The Manifest is stored in the src/main directory and it is called AndroidManifest.xml. It is an XML file that tells the Android system everything it needs to know about you app. In particular it lists all of the activities and which one is the one to use to start the applications.
If you open the generated Manifest you will see:
This defines the Activity the system has created for you and the lines:
Define it as the startup Activity. Notice which Activity starts the app has nothing to do with what you call it i.e. calling it MainActivity isn't enough.
For the moment you can rely on Android Studio to look after the Manifest for you.
Inside the Activity
The generated Activity has two methods defined but the important one is onCreate. This is an event handler and it is called when you app is first created. This is the place we do all the initializations and setting up for the entire app. It is also generally the place we show the app's main UI screen.
Let's take another look at the generated code for onCreate:
protected void onCreate(Bundle
The onCreate event handler is passed a Bundle object called savedInstanceState. This is intended to preserve state information between invocations of you app and we will see how this is used later. In this case no data has been saved and so savedInstanceState is null - but you still have to pass it on to the inherited onCreate method.
The final instruction calls setContentView which is a method that has a number of different overloaded forms. In this case we pass an integer that indicates which XML file describes the layout to be used fro the view. The R object is constructed by the system to reflect the resources you have placed in the resource directories. In this case R.layout.activity_main returns an integer value that allows the setContentView method to find the activity_main XML layout file.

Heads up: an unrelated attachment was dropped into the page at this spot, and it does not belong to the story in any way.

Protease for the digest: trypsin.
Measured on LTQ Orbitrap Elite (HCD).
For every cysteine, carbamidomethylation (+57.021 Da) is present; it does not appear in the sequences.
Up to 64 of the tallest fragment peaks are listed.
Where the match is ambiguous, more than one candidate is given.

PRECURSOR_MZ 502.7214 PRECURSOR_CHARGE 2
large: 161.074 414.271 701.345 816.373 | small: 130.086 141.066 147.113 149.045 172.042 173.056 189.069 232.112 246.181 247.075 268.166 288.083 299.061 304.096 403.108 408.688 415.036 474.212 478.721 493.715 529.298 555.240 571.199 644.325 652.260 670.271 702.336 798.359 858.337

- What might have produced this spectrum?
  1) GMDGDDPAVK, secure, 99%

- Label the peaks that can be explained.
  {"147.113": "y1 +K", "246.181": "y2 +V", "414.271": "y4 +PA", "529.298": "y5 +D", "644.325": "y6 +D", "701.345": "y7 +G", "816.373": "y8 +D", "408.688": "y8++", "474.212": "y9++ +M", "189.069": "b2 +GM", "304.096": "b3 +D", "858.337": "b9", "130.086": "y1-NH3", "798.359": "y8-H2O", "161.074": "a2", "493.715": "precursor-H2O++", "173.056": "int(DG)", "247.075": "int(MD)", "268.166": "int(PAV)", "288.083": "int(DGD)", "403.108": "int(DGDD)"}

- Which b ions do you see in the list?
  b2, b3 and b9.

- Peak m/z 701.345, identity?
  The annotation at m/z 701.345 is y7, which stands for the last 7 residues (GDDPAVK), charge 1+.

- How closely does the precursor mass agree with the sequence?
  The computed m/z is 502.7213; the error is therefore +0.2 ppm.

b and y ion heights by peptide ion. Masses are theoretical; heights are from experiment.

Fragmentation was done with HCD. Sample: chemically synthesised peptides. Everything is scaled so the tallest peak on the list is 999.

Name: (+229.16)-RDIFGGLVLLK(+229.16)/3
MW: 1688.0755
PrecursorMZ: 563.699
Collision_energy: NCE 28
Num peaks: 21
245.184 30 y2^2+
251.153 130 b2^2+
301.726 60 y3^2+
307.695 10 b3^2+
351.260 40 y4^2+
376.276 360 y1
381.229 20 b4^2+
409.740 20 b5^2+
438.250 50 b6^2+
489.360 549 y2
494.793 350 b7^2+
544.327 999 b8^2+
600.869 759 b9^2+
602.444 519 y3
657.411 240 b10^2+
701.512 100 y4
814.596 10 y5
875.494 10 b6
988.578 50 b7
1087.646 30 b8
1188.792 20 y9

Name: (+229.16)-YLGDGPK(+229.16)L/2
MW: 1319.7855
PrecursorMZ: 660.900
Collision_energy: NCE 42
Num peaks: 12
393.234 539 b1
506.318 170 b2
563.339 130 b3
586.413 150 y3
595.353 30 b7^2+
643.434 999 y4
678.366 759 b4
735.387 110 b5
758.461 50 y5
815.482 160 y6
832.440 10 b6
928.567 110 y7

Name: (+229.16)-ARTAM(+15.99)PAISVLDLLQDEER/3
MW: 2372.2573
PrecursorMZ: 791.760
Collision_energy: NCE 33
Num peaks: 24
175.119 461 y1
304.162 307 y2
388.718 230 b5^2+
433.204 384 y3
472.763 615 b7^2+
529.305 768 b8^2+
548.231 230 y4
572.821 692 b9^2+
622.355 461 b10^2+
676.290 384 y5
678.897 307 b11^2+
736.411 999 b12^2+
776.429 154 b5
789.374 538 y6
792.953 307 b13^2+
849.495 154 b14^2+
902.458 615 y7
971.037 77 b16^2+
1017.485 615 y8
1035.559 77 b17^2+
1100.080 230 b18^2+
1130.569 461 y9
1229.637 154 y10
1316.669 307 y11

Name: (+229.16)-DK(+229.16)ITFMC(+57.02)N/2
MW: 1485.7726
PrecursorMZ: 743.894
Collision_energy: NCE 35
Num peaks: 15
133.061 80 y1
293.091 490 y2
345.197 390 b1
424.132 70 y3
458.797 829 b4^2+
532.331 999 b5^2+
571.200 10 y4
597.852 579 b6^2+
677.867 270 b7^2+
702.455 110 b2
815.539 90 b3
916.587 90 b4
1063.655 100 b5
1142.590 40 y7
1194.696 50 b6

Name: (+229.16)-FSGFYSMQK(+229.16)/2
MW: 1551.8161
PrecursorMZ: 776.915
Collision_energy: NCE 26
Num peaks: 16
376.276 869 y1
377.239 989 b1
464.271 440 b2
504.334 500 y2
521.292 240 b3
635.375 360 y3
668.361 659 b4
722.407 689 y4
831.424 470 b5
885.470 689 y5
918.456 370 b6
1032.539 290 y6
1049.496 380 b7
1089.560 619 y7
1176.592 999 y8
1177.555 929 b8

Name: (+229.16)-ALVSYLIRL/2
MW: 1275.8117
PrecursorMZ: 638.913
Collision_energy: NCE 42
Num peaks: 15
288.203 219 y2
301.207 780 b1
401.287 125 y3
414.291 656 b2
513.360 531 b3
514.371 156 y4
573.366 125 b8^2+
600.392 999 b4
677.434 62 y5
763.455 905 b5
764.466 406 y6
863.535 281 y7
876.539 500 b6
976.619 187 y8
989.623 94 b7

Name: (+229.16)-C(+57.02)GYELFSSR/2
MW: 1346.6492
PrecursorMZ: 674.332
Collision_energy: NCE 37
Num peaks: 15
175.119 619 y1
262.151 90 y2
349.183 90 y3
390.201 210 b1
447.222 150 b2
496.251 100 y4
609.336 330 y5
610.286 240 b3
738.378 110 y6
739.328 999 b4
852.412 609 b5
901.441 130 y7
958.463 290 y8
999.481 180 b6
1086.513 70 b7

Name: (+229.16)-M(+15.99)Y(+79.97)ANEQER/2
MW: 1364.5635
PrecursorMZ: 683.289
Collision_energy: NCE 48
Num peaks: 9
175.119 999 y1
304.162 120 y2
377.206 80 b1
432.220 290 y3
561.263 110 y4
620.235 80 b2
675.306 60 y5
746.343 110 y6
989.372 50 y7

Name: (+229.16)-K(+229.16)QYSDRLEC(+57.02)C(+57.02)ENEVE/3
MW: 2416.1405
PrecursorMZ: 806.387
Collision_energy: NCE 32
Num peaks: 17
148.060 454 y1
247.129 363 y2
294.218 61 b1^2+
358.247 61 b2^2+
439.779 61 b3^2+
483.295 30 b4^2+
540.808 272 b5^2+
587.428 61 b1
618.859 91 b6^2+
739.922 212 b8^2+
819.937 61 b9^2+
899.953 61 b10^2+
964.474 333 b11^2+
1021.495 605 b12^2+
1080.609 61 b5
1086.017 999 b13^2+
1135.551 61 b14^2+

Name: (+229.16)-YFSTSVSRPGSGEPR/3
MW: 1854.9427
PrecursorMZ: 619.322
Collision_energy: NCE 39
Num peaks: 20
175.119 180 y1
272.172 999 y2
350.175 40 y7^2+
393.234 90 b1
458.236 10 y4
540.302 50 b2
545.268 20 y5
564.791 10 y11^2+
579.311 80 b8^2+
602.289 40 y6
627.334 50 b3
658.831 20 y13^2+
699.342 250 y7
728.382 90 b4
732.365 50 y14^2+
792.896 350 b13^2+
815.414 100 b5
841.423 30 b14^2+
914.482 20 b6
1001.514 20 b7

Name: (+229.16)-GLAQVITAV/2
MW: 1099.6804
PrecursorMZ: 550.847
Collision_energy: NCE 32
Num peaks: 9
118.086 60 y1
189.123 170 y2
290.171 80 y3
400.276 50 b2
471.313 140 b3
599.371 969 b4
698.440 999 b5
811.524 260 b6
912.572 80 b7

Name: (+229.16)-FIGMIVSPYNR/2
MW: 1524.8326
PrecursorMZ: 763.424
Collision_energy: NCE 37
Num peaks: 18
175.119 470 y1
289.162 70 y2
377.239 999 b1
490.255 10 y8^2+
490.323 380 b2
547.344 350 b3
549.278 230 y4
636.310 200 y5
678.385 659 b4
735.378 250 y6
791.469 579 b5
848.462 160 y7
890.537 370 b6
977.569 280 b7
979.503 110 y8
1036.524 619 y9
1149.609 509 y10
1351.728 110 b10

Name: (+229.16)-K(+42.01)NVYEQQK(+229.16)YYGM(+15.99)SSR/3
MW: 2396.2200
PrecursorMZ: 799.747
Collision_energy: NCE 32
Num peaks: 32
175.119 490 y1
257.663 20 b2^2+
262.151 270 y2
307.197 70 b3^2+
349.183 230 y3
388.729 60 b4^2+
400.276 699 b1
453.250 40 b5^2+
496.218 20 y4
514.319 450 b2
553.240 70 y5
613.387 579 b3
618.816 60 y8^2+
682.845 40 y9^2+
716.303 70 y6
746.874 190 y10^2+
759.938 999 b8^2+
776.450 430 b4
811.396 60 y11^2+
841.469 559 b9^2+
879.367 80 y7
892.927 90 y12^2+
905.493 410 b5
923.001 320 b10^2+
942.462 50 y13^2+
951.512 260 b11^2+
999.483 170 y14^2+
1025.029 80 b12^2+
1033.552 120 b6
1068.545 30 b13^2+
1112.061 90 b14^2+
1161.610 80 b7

View and ViewGroup
Ok so far so good but it is important to realize that what happens next it that the XML file is rendered as a set of View objects. The entire UI and graphics system is implemented as a hierarchy of components derived from the view class. If you have used almost any GUI framework - AWT, Swing, XAML etc - then this idea will not be new to you.
For example, a button is a class derived from view and to create a button all you have to do is create an instance of the button class. You can, of course create as many buttons as you like simply by creating more instances.
This leaves open the question of where the button appears in the layout? The answer to this is that there are ViewGroup objects which act as containers for other view objects. You can set the position of the child view objects or just allow them to be controlled by various layout rules - more of which later.
You can opt to create the entire UI in code by creating and working with instances of view objects.
Alternatively you can use XML to define view objects and how they nest one within another and rely on the system to create the view object hierarchy for you.
The simplest way however is to use the designer to create the XML file and then allow the system to create the objects for you from the generated XML file.